While U.S. society proclaims an ethical version of honor, its military at its core is about imposing power over others. Troops may behave with the highest standard of honor within the context of their mission: "...My two basic responsibilities will always be uppermost in my mind -- accomplishment of my mission and the welfare of my soldiers...I know my soldiers and I will always place their needs above my own...I will be fair and impartial when recommending both rewards and punishment.." 5 However this context of “placing the mission first...engage, and destroy, the enemies of the United States of America in close combat... ”6 means that any worthy forms of honor brought into the military undergo a process of moral reduction in the military because this military exists to enforce very bad destructive things in the world. When the mission is based on lies, aggression and domination, like the ones which got us into our current wars, they reduce the social value of honor to nothing.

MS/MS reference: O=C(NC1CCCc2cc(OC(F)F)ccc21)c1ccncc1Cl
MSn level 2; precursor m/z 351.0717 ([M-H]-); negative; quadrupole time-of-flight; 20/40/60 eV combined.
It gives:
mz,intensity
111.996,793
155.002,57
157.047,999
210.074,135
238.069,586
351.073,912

“....a video leaked by whistleblowers in the military showing U.S. troops firing on an unarmed party of Iraqis in 2007, including two journalists, and then firing on those who attempted to rescue them – including two children – became public. As ugly as this video of the killing of 12 Iraqis was, the chatter recorded from the helicopter cockpit was even more chilling and monstrous. Yet the Pentagon said that there would be no charges against these soldiers; and the media focused on absolving them of blame – ‘they were under stress,’ the story went, ‘and after all our brave men and women must be supported.’ Meanwhile, those who leaked and publicized the video came under government surveillance and are targeted as ‘national security’ threats.”7 [emphasis added] Who here is more “honorable,” the U.S. soldiers or the whistleblowers?